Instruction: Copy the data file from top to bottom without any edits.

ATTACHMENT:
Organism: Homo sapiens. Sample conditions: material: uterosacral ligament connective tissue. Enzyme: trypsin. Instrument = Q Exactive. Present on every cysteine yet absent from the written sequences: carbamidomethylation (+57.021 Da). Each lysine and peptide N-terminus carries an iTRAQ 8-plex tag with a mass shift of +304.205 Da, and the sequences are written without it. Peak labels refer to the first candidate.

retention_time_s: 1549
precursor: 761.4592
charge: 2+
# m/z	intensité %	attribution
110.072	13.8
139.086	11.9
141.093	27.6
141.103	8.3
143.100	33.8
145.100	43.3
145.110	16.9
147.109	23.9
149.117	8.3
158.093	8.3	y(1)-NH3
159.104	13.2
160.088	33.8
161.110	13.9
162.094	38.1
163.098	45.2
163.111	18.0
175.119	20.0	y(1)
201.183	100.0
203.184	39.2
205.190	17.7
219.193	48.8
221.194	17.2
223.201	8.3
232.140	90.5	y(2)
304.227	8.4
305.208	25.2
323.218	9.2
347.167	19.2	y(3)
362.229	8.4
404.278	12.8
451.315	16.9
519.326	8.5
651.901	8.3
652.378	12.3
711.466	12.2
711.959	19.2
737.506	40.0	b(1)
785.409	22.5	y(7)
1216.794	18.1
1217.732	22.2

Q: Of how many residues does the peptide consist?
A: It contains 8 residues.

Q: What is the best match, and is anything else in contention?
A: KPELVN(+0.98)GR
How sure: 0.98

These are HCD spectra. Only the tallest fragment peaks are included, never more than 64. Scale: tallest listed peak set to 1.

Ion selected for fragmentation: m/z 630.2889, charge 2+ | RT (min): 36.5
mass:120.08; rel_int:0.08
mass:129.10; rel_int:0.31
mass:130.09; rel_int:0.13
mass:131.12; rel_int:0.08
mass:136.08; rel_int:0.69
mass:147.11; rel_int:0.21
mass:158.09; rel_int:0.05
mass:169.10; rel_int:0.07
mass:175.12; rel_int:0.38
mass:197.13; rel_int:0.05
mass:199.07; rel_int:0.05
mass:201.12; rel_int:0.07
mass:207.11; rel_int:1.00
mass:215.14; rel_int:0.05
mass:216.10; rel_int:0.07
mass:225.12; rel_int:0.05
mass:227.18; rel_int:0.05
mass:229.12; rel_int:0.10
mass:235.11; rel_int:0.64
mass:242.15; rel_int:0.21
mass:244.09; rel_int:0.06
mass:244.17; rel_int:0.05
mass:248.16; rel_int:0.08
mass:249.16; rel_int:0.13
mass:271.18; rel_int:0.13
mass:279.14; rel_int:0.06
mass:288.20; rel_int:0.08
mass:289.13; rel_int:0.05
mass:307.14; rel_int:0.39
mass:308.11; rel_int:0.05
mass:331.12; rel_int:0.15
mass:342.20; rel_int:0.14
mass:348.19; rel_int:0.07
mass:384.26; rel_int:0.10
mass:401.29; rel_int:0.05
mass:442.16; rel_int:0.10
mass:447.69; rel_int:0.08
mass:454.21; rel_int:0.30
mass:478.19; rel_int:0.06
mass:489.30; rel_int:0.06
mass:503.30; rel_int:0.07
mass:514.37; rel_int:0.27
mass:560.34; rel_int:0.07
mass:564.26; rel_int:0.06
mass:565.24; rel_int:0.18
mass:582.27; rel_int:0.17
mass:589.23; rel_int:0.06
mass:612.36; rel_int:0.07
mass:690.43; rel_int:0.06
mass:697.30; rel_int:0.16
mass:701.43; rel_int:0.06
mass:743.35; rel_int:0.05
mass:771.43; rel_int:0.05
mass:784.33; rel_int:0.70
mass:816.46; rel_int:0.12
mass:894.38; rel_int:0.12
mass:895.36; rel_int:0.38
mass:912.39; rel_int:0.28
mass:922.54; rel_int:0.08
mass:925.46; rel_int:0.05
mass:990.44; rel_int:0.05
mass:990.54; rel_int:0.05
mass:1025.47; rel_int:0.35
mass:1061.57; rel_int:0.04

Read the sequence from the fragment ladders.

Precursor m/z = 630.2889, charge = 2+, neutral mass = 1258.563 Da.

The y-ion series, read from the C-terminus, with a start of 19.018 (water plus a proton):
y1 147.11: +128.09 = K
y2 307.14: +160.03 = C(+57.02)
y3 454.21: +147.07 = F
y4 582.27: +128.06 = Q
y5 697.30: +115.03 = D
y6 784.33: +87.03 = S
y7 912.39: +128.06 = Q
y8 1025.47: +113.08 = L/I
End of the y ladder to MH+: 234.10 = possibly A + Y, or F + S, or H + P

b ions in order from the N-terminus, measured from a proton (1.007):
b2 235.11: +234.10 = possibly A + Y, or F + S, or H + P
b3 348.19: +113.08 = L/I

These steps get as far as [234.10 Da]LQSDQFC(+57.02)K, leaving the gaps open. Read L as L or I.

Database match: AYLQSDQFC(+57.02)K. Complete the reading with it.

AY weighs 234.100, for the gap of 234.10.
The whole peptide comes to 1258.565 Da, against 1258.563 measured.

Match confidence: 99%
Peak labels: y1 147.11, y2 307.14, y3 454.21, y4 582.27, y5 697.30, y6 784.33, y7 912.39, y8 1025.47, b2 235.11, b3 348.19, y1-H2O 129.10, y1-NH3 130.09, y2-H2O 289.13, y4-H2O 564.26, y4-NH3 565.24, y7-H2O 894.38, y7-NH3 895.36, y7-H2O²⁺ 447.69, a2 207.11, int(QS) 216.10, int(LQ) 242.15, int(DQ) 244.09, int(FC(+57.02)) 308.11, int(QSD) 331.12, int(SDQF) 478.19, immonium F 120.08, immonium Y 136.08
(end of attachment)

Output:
Organism: Homo sapiens. Sample conditions: material: uterosacral ligament connective tissue. Enzyme: trypsin. Instrument = Q Exactive. Present on every cysteine yet absent from the written sequences: carbamidomethylation (+57.021 Da). Each lysine and peptide N-terminus carries an iTRAQ 8-plex tag with a mass shift of +304.205 Da, and the sequences are written without it. Peak labels refer to the first candidate.

retention_time_s: 1549
precursor: 761.4592
charge: 2+
# m/z	intensité %	attribution
110.072	13.8
139.086	11.9
141.093	27.6
141.103	8.3
143.100	33.8
145.100	43.3
145.110	16.9
147.109	23.9
149.117	8.3
158.093	8.3	y(1)-NH3
159.104	13.2
160.088	33.8
161.110	13.9
162.094	38.1
163.098	45.2
163.111	18.0
175.119	20.0	y(1)
201.183	100.0
203.184	39.2
205.190	17.7
219.193	48.8
221.194	17.2
223.201	8.3
232.140	90.5	y(2)
304.227	8.4
305.208	25.2
323.218	9.2
347.167	19.2	y(3)
362.229	8.4
404.278	12.8
451.315	16.9
519.326	8.5
651.901	8.3
652.378	12.3
711.466	12.2
711.959	19.2
737.506	40.0	b(1)
785.409	22.5	y(7)
1216.794	18.1
1217.732	22.2

Q: Of how many residues does the peptide consist?
A: It contains 8 residues.

Q: What is the best match, and is anything else in contention?
A: KPELVN(+0.98)GR
How sure: 0.98

These are HCD spectra. Only the tallest fragment peaks are included, never more than 64. Scale: tallest listed peak set to 1.

Ion selected for fragmentation: m/z 630.2889, charge 2+ | RT (min): 36.5
mass:120.08; rel_int:0.08
mass:129.10; rel_int:0.31
mass:130.09; rel_int:0.13
mass:131.12; rel_int:0.08
mass:136.08; rel_int:0.69
mass:147.11; rel_int:0.21
mass:158.09; rel_int:0.05
mass:169.10; rel_int:0.07
mass:175.12; rel_int:0.38
mass:197.13; rel_int:0.05
mass:199.07; rel_int:0.05
mass:201.12; rel_int:0.07
mass:207.11; rel_int:1.00
mass:215.14; rel_int:0.05
mass:216.10; rel_int:0.07
mass:225.12; rel_int:0.05
mass:227.18; rel_int:0.05
mass:229.12; rel_int:0.10
mass:235.11; rel_int:0.64
mass:242.15; rel_int:0.21
mass:244.09; rel_int:0.06
mass:244.17; rel_int:0.05
mass:248.16; rel_int:0.08
mass:249.16; rel_int:0.13
mass:271.18; rel_int:0.13
mass:279.14; rel_int:0.06
mass:288.20; rel_int:0.08
mass:289.13; rel_int:0.05
mass:307.14; rel_int:0.39
mass:308.11; rel_int:0.05
mass:331.12; rel_int:0.15
mass:342.20; rel_int:0.14
mass:348.19; rel_int:0.07
mass:384.26; rel_int:0.10
mass:401.29; rel_int:0.05
mass:442.16; rel_int:0.10
mass:447.69; rel_int:0.08
mass:454.21; rel_int:0.30
mass:478.19; rel_int:0.06
mass:489.30; rel_int:0.06
mass:503.30; rel_int:0.07
mass:514.37; rel_int:0.27
mass:560.34; rel_int:0.07
mass:564.26; rel_int:0.06
mass:565.24; rel_int:0.18
mass:582.27; rel_int:0.17
mass:589.23; rel_int:0.06
mass:612.36; rel_int:0.07
mass:690.43; rel_int:0.06
mass:697.30; rel_int:0.16
mass:701.43; rel_int:0.06
mass:743.35; rel_int:0.05
mass:771.43; rel_int:0.05
mass:784.33; rel_int:0.70
mass:816.46; rel_int:0.12
mass:894.38; rel_int:0.12
mass:895.36; rel_int:0.38
mass:912.39; rel_int:0.28
mass:922.54; rel_int:0.08
mass:925.46; rel_int:0.05
mass:990.44; rel_int:0.05
mass:990.54; rel_int:0.05
mass:1025.47; rel_int:0.35
mass:1061.57; rel_int:0.04

Read the sequence from the fragment ladders.

Precursor m/z = 630.2889, charge = 2+, neutral mass = 1258.563 Da.

The y-ion series, read from the C-terminus, with a start of 19.018 (water plus a proton):
y1 147.11: +128.09 = K
y2 307.14: +160.03 = C(+57.02)
y3 454.21: +147.07 = F
y4 582.27: +128.06 = Q
y5 697.30: +115.03 = D
y6 784.33: +87.03 = S
y7 912.39: +128.06 = Q
y8 1025.47: +113.08 = L/I
End of the y ladder to MH+: 234.10 = possibly A + Y, or F + S, or H + P

b ions in order from the N-terminus, measured from a proton (1.007):
b2 235.11: +234.10 = possibly A + Y, or F + S, or H + P
b3 348.19: +113.08 = L/I

These steps get as far as [234.10 Da]LQSDQFC(+57.02)K, leaving the gaps open. Read L as L or I.

Database match: AYLQSDQFC(+57.02)K. Complete the reading with it.

AY weighs 234.100, for the gap of 234.10.
The whole peptide comes to 1258.565 Da, against 1258.563 measured.

Match confidence: 99%
Peak labels: y1 147.11, y2 307.14, y3 454.21, y4 582.27, y5 697.30, y6 784.33, y7 912.39, y8 1025.47, b2 235.11, b3 348.19, y1-H2O 129.10, y1-NH3 130.09, y2-H2O 289.13, y4-H2O 564.26, y4-NH3 565.24, y7-H2O 894.38, y7-NH3 895.36, y7-H2O²⁺ 447.69, a2 207.11, int(QS) 216.10, int(LQ) 242.15, int(DQ) 244.09, int(FC(+57.02)) 308.11, int(QSD) 331.12, int(SDQF) 478.19, immonium F 120.08, immonium Y 136.08